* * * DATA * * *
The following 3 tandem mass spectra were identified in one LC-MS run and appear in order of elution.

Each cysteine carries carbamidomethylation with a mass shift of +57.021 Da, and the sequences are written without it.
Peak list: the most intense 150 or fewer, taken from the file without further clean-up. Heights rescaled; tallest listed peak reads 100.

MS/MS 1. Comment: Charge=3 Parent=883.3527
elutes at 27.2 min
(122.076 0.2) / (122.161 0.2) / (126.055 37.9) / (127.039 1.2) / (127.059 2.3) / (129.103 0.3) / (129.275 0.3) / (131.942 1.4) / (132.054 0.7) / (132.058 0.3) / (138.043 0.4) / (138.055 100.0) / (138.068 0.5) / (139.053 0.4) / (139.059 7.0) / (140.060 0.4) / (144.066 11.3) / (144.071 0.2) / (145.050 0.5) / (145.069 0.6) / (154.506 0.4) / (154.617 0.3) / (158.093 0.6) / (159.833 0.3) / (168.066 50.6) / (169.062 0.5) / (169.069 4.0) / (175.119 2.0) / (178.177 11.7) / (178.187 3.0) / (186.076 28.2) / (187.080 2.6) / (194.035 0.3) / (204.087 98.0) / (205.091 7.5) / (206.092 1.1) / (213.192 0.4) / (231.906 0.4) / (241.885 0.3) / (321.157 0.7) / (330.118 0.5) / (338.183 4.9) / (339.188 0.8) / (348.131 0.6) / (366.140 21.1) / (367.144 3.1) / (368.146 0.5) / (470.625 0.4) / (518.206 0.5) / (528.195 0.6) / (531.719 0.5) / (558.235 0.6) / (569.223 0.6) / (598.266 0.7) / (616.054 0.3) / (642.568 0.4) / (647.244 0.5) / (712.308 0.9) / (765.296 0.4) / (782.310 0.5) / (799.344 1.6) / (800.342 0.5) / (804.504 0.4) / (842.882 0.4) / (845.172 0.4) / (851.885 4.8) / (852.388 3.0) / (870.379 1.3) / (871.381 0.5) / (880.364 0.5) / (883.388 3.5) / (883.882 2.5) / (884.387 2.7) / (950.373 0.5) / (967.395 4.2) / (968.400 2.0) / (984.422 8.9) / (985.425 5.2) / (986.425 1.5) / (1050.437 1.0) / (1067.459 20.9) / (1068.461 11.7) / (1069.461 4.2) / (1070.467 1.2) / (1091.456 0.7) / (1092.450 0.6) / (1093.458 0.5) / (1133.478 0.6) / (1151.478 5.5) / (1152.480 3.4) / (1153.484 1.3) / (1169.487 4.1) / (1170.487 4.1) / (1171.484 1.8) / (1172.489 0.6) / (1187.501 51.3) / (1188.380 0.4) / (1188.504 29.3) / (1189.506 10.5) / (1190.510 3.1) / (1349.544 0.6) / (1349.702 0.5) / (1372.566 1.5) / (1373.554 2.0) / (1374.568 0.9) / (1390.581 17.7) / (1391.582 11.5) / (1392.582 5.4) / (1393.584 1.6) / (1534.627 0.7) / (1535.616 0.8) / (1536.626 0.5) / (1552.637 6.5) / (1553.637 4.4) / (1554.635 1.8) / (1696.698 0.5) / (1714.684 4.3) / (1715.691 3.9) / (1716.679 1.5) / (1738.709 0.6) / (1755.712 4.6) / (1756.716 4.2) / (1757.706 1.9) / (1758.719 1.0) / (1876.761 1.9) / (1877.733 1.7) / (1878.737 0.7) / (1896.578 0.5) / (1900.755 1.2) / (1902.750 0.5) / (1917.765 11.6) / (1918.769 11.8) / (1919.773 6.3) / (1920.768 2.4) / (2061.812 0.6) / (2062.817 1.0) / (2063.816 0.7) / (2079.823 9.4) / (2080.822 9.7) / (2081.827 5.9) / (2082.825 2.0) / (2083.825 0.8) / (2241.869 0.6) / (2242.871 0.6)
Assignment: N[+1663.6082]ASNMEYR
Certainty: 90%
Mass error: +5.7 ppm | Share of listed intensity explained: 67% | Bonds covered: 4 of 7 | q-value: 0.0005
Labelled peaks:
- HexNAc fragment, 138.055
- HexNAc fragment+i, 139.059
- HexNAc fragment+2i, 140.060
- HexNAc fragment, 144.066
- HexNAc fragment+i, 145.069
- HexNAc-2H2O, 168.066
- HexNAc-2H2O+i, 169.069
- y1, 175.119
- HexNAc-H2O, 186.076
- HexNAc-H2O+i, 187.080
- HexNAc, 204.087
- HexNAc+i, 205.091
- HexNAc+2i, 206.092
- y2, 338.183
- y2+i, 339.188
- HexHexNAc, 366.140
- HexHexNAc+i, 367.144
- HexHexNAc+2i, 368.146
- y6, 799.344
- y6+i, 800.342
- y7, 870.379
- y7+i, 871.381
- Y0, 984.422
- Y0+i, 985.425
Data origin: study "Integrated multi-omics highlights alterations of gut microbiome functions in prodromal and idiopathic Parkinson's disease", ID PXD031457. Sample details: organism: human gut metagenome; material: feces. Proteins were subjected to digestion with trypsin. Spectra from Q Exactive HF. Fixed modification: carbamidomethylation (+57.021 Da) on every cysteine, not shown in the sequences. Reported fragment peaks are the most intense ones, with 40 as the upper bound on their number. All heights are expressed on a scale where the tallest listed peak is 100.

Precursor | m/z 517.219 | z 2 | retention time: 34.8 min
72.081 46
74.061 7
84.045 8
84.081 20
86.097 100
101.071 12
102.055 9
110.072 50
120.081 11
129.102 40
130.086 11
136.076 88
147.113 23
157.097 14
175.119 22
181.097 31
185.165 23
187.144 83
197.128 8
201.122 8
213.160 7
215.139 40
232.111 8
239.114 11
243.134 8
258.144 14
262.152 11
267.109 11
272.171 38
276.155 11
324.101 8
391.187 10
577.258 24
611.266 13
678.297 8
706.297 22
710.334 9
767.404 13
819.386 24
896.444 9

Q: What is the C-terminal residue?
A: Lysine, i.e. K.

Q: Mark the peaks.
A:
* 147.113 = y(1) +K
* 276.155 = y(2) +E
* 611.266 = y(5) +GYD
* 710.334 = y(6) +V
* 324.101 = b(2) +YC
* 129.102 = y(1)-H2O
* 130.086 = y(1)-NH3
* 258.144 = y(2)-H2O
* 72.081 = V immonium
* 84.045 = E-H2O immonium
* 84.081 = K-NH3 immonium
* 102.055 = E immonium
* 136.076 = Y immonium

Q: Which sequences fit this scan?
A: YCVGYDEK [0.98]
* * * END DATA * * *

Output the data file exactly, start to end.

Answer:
The following 3 tandem mass spectra were identified in one LC-MS run and appear in order of elution.

Each cysteine carries carbamidomethylation with a mass shift of +57.021 Da, and the sequences are written without it.
Peak list: the most intense 150 or fewer, taken from the file without further clean-up. Heights rescaled; tallest listed peak reads 100.

MS/MS 1. Comment: Charge=3 Parent=883.3527
elutes at 27.2 min
(122.076 0.2) / (122.161 0.2) / (126.055 37.9) / (127.039 1.2) / (127.059 2.3) / (129.103 0.3) / (129.275 0.3) / (131.942 1.4) / (132.054 0.7) / (132.058 0.3) / (138.043 0.4) / (138.055 100.0) / (138.068 0.5) / (139.053 0.4) / (139.059 7.0) / (140.060 0.4) / (144.066 11.3) / (144.071 0.2) / (145.050 0.5) / (145.069 0.6) / (154.506 0.4) / (154.617 0.3) / (158.093 0.6) / (159.833 0.3) / (168.066 50.6) / (169.062 0.5) / (169.069 4.0) / (175.119 2.0) / (178.177 11.7) / (178.187 3.0) / (186.076 28.2) / (187.080 2.6) / (194.035 0.3) / (204.087 98.0) / (205.091 7.5) / (206.092 1.1) / (213.192 0.4) / (231.906 0.4) / (241.885 0.3) / (321.157 0.7) / (330.118 0.5) / (338.183 4.9) / (339.188 0.8) / (348.131 0.6) / (366.140 21.1) / (367.144 3.1) / (368.146 0.5) / (470.625 0.4) / (518.206 0.5) / (528.195 0.6) / (531.719 0.5) / (558.235 0.6) / (569.223 0.6) / (598.266 0.7) / (616.054 0.3) / (642.568 0.4) / (647.244 0.5) / (712.308 0.9) / (765.296 0.4) / (782.310 0.5) / (799.344 1.6) / (800.342 0.5) / (804.504 0.4) / (842.882 0.4) / (845.172 0.4) / (851.885 4.8) / (852.388 3.0) / (870.379 1.3) / (871.381 0.5) / (880.364 0.5) / (883.388 3.5) / (883.882 2.5) / (884.387 2.7) / (950.373 0.5) / (967.395 4.2) / (968.400 2.0) / (984.422 8.9) / (985.425 5.2) / (986.425 1.5) / (1050.437 1.0) / (1067.459 20.9) / (1068.461 11.7) / (1069.461 4.2) / (1070.467 1.2) / (1091.456 0.7) / (1092.450 0.6) / (1093.458 0.5) / (1133.478 0.6) / (1151.478 5.5) / (1152.480 3.4) / (1153.484 1.3) / (1169.487 4.1) / (1170.487 4.1) / (1171.484 1.8) / (1172.489 0.6) / (1187.501 51.3) / (1188.380 0.4) / (1188.504 29.3) / (1189.506 10.5) / (1190.510 3.1) / (1349.544 0.6) / (1349.702 0.5) / (1372.566 1.5) / (1373.554 2.0) / (1374.568 0.9) / (1390.581 17.7) / (1391.582 11.5) / (1392.582 5.4) / (1393.584 1.6) / (1534.627 0.7) / (1535.616 0.8) / (1536.626 0.5) / (1552.637 6.5) / (1553.637 4.4) / (1554.635 1.8) / (1696.698 0.5) / (1714.684 4.3) / (1715.691 3.9) / (1716.679 1.5) / (1738.709 0.6) / (1755.712 4.6) / (1756.716 4.2) / (1757.706 1.9) / (1758.719 1.0) / (1876.761 1.9) / (1877.733 1.7) / (1878.737 0.7) / (1896.578 0.5) / (1900.755 1.2) / (1902.750 0.5) / (1917.765 11.6) / (1918.769 11.8) / (1919.773 6.3) / (1920.768 2.4) / (2061.812 0.6) / (2062.817 1.0) / (2063.816 0.7) / (2079.823 9.4) / (2080.822 9.7) / (2081.827 5.9) / (2082.825 2.0) / (2083.825 0.8) / (2241.869 0.6) / (2242.871 0.6)
Assignment: N[+1663.6082]ASNMEYR
Certainty: 90%
Mass error: +5.7 ppm | Share of listed intensity explained: 67% | Bonds covered: 4 of 7 | q-value: 0.0005
Labelled peaks:
- HexNAc fragment, 138.055
- HexNAc fragment+i, 139.059
- HexNAc fragment+2i, 140.060
- HexNAc fragment, 144.066
- HexNAc fragment+i, 145.069
- HexNAc-2H2O, 168.066
- HexNAc-2H2O+i, 169.069
- y1, 175.119
- HexNAc-H2O, 186.076
- HexNAc-H2O+i, 187.080
- HexNAc, 204.087
- HexNAc+i, 205.091
- HexNAc+2i, 206.092
- y2, 338.183
- y2+i, 339.188
- HexHexNAc, 366.140
- HexHexNAc+i, 367.144
- HexHexNAc+2i, 368.146
- y6, 799.344
- y6+i, 800.342
- y7, 870.379
- y7+i, 871.381
- Y0, 984.422
- Y0+i, 985.425
Data origin: study "Integrated multi-omics highlights alterations of gut microbiome functions in prodromal and idiopathic Parkinson's disease", ID PXD031457. Sample details: organism: human gut metagenome; material: feces. Proteins were subjected to digestion with trypsin. Spectra from Q Exactive HF. Fixed modification: carbamidomethylation (+57.021 Da) on every cysteine, not shown in the sequences. Reported fragment peaks are the most intense ones, with 40 as the upper bound on their number. All heights are expressed on a scale where the tallest listed peak is 100.

Precursor | m/z 517.219 | z 2 | retention time: 34.8 min
72.081 46
74.061 7
84.045 8
84.081 20
86.097 100
101.071 12
102.055 9
110.072 50
120.081 11
129.102 40
130.086 11
136.076 88
147.113 23
157.097 14
175.119 22
181.097 31
185.165 23
187.144 83
197.128 8
201.122 8
213.160 7
215.139 40
232.111 8
239.114 11
243.134 8
258.144 14
262.152 11
267.109 11
272.171 38
276.155 11
324.101 8
391.187 10
577.258 24
611.266 13
678.297 8
706.297 22
710.334 9
767.404 13
819.386 24
896.444 9

Q: What is the C-terminal residue?
A: Lysine, i.e. K.

Q: Mark the peaks.
A:
* 147.113 = y(1) +K
* 276.155 = y(2) +E
* 611.266 = y(5) +GYD
* 710.334 = y(6) +V
* 324.101 = b(2) +YC
* 129.102 = y(1)-H2O
* 130.086 = y(1)-NH3
* 258.144 = y(2)-H2O
* 72.081 = V immonium
* 84.045 = E-H2O immonium
* 84.081 = K-NH3 immonium
* 102.055 = E immonium
* 136.076 = Y immonium

Q: Which sequences fit this scan?
A: YCVGYDEK [0.98]